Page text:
At the Second Annual Native American Music Awards, Boyd received the award for Best Compilation Recording for the Smoke Signals soundtrack. At the Fifth Annual Awards, he won Record of the Year for his recording, AlterNatives. The next year he took Best Pop/Rock Recording for Live at the Met.

At the Seventh Annual Awards he received Record of the Year for Going to the Stick Games. He received Songwriter of the Year at the Eighth Annual Native American Music Awards for Them Old Guitars. He won Best Short Form Music Video for Inchelium at the Ninth Annual Awards; and he received the prestigious Artist of the Year Award at the Tenth Annual Native American Music Awards.



On November 14, 2014, Jim Boyd was presented with a Lifetime Achievement Award for his outstanding contributions in the field of Native American music at the 15th Annual commemoration held at the Seneca Allegany Casino & Hotel in Salamanca, New York.


Jim Boyd
Jim Boyd


In addition to his wife Shelly, Jim Boyd is survived by his wife Shelly, his mother, Violet Boyd; brothers Lanny and Michael; sisters Pam, Luana and LaDonna; sons Joel, Dakota, Brian and Michael Carson, and daughter Stevey Seymour; nine grandchildren and one great-grandchild.


Bluegrass Maestro Ralph Stanley Dies at 89

Ralph Stanley - National Heritage Fellow Portrait by Tom Pich
Ralph Stanley – National Heritage Fellow Portrait by Tom Pich


Acclaimed bluegrass banjo player and vocalist Ralph Stanley, “Dr. Ralph,” passed away at his home in the mountains of southwestern Virginia.

Ralph Edmund Stanley was born February 25, 1927 in Big Spraddle, Virginia. He learned ballads and how to play banjo from his mother. Her repertory included traditional narrative songs and 19th-century hymns sung a cappella.

After graduating high school and serving in the United States Army, he joined older brother Carter to form the Clinch Mountain Boys. They started performing on local radio stations and at regional venues.

After Columbia Records signed them, they become known as The Stanley Brothers and went on to record such classics as “Angel Band,” “Little Maggie” and their highly popular song, “Man of Constant Sorrow.” Ralph Stanley developed a unique style of playing the banjo that became known as “Stanley style.” The Stanley Brothers became one of the most popular brother acts in country music history.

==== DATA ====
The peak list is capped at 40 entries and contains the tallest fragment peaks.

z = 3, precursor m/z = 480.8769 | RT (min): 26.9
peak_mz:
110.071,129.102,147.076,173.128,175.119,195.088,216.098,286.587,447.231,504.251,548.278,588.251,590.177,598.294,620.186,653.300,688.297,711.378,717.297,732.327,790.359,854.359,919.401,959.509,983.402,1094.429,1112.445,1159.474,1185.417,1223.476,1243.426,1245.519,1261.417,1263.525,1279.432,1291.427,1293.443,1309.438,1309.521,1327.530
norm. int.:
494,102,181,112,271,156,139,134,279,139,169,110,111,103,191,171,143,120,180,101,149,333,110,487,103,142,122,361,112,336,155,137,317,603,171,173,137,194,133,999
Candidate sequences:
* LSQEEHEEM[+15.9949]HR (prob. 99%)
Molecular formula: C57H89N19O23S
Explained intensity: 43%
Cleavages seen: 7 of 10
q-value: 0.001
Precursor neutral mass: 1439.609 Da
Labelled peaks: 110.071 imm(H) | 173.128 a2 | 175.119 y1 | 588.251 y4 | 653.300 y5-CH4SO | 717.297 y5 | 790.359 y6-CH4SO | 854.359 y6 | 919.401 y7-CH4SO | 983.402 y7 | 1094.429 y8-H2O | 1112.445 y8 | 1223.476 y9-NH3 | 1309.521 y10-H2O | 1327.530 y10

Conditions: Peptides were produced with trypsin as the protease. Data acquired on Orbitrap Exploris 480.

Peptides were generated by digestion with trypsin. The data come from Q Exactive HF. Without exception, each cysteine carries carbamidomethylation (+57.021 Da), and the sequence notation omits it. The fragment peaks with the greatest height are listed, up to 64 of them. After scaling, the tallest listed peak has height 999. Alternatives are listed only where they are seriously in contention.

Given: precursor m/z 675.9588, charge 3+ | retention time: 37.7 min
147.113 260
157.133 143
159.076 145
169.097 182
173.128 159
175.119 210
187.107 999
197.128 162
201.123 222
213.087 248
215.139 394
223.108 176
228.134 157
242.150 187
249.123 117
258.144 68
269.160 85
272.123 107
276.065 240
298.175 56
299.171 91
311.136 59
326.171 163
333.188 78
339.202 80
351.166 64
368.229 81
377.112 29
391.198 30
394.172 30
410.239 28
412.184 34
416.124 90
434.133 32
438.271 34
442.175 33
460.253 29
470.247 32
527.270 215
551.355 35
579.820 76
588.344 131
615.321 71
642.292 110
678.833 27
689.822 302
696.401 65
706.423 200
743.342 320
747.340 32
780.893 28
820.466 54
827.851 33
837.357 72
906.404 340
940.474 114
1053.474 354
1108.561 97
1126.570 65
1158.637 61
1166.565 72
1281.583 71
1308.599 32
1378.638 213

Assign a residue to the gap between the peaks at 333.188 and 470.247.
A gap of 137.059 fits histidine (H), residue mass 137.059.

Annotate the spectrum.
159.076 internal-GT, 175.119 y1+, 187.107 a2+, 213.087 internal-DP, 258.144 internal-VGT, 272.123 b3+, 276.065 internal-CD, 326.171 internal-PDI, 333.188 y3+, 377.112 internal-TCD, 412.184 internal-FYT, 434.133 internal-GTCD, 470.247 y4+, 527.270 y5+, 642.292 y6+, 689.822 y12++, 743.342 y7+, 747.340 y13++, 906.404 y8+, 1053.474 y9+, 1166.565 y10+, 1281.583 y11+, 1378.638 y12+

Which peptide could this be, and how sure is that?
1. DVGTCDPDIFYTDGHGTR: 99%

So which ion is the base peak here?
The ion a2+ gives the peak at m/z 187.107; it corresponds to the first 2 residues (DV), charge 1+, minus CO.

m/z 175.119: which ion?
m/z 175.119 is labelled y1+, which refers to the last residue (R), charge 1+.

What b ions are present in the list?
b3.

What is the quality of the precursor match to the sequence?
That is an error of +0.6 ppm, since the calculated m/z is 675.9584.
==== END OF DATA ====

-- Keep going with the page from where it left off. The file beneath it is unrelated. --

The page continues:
In 1976, Stanley received an honorary doctorate from Lincoln Memorial University in Harrogate, Tennessee and became known as “Dr. Ralph Stanley.”

In 1984, Ralph Stanley was the recipient of the “National Heritage Award.” In 1992 Ralph Stanley was inducted into the” International Bluegrass Music Hall Of Honor”. In 2000 he was inducted into the Grand Ole Opry.

Ralph Stanley was introduced to a new generation of fans thanks to his stirring a cappella hymn “O Death” from the hit Coen Brothers’ “O Brother, Where Art Thou?” movie soundtrack. The album was a bestselling hit. In 2002 Ralph Stanley received his first ever Grammy Award for Best Male Country Vocal Performance of the haunting rendition of “Oh Death.”

The following year Ralph Stanley and Jim Lauderdale won a Grammy for best bluegrass album for “Lost in the Lonesome Pines.”

In 2006 He received the Living Legend award from the Library of Congress and National medal of arts given by President George W. Bush.


Ralph Stanley
Ralph Stanley


Ralph Stanley’s continuation of a cappella singing led to its revival in contemporary bluegrass bands. Some of country and bluegrass music’s biggest stars came from Ralph Stanley’s band, including Ricky Skaggs, Larry Sparks and the late Keith Whitley.


Ralph Stanley: A Mother’s Prayer Video Preview

Ralph Stanley is survived by his wife Jimmie Stanley; his children Lisa Stanley Marshall, Tonya Armes Stanley and Ralph Stanley II; his grandchildren Nathan Stanley, Amber Meade Stanley, Evan Stout, Ashley Marshall, Alexis Marshall, Taylor Stanley, and Ralph Stanley III; and great grandchild Mckenzie Stanley.


Celebrated Qawwali Singer Amjad Sabri Assassinated in Pakistan

Cover of Amjad Sabri's solo album titled Ecstasy of the Soul
Cover of Amjad Sabri’s solo album titled Ecstasy of the Soul

News reports from Pakistan indicate that renowned Qawwali musician Amjad Sabri, one of Pakistan’s most well-known Sufi musicians, was shot and killed on Wednesday, June 22, 2016 in the southern city of Karachi.

Amjad Farid Sabri was born on December 23, 1976 and was a member of one of the most famous Qawwali music ensembles in Pakistan, the Sabri Brothers.